New Year festival, any of the social, cultural, and religious observances worldwide that celebrate the beginning of the new year. Such festivals are among the oldest and the most universally observed.
New Year’s Day is a festival observed in most of the world on 1 January, the first day of the year in the modern Gregorian calendar. 1 January is also New Year’s Day on the Julian calendar, but this is not the same day as the Gregorian one.[a] Whilst most solar calendars (like the Gregorian and Julian) begin the year regularly at or near the northern winter solstice, cultures that observe a lunisolar or lunar calendar celebrate their New Year (such as the Chinese New Year and the Islamic New Year) at less fixed points relative to the solar year.
The earliest known record of a New Year festival dates from about 2000 BCE in Mesopotamia, where in Babylonia the new year (Akitu) began with the new moon after the spring equinox (mid-March) and in Assyria with the new moon nearest the autumn equinox (mid-September). For the Egyptians, Phoenicians, and Persians the year began with the autumn equinox (September 21), and for the early Greeks it began with the winter solstice (December 21). On the Roman republican calendar the year began on March 1, but after 153 BCE the official date was January 1, which was continued in the Julian calendar of 46 BCE.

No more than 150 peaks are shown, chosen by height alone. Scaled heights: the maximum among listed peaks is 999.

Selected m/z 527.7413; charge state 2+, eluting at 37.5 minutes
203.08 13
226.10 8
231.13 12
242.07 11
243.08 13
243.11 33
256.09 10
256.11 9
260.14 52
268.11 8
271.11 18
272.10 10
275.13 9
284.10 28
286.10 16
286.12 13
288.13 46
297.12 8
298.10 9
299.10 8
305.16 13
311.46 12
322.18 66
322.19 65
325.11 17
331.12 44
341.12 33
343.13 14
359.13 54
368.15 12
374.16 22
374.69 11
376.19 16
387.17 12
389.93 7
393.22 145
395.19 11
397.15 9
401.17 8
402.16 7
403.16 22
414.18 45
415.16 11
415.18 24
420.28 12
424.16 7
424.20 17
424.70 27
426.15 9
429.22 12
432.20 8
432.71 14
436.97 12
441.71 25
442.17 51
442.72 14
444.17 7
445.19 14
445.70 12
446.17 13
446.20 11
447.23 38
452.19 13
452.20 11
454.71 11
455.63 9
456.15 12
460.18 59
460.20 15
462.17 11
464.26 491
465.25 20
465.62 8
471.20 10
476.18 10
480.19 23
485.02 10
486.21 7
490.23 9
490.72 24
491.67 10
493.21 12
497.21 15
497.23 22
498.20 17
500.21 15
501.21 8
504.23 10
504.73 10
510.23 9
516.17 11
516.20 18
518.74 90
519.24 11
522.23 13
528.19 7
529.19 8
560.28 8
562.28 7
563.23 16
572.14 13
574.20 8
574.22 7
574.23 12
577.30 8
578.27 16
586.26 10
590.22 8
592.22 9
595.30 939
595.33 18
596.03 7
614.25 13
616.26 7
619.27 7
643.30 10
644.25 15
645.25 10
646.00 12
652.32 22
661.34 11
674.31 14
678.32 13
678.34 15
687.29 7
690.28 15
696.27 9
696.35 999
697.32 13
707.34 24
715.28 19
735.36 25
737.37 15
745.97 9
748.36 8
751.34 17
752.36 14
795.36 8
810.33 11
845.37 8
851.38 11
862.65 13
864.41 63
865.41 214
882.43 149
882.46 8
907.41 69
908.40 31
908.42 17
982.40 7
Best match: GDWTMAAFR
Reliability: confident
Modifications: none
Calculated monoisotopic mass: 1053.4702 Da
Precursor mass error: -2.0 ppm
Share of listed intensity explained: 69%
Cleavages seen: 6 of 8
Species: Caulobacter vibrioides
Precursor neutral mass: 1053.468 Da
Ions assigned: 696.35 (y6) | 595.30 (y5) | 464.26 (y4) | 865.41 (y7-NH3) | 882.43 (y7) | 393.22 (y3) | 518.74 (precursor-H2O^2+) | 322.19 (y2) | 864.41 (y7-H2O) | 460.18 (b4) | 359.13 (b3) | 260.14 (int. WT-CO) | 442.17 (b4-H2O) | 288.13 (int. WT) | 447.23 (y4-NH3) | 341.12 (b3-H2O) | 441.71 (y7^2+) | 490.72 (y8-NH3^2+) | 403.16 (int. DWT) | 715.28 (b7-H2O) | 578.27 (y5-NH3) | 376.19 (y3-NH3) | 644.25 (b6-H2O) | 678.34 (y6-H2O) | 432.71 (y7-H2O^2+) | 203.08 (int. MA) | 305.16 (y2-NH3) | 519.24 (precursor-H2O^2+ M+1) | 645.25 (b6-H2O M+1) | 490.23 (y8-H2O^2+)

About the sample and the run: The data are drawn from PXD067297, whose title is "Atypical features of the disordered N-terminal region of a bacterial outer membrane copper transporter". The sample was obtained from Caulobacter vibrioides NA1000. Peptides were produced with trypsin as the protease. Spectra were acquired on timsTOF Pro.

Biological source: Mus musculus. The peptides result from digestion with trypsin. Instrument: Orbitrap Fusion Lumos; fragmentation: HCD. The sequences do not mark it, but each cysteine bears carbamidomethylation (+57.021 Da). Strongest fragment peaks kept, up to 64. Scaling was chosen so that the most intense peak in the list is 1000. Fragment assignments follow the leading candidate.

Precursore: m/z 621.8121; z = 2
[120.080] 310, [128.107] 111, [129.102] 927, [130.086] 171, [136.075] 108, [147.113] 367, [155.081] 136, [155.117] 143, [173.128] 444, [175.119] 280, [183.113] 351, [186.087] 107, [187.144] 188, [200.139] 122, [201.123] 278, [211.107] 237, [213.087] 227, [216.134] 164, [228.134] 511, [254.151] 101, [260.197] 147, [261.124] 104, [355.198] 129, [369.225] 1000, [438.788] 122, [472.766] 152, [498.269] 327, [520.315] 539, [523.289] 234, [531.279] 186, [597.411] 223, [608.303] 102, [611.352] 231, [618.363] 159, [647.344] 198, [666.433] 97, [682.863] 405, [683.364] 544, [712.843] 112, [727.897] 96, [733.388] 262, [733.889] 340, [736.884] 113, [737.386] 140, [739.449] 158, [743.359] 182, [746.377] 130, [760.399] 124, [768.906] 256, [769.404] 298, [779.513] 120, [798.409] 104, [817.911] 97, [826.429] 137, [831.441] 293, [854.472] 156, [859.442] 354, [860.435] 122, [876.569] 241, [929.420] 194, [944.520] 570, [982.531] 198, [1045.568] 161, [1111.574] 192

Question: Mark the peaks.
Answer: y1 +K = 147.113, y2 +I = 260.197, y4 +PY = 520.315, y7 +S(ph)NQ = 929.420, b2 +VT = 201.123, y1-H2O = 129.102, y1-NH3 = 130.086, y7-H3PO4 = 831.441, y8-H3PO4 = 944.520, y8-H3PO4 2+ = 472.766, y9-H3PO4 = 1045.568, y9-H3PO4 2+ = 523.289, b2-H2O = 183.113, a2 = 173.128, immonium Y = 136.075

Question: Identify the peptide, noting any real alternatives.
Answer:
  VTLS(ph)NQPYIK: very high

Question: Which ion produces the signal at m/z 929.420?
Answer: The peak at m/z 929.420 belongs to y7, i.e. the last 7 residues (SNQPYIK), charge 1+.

Ugadi or Yugadi, also known as Samvatsarādi ( lit. ‘Beginning of the Year’), is New Year’s Day according to the Hindu calendar and is celebrated in the states of Andhra Pradesh, Telangana, and Karnataka in India.
The Pacific nation of Kiribati was the first country to greet the new year, with the clock ticking into 2023 one hour ahead of neighbors including New Zealand.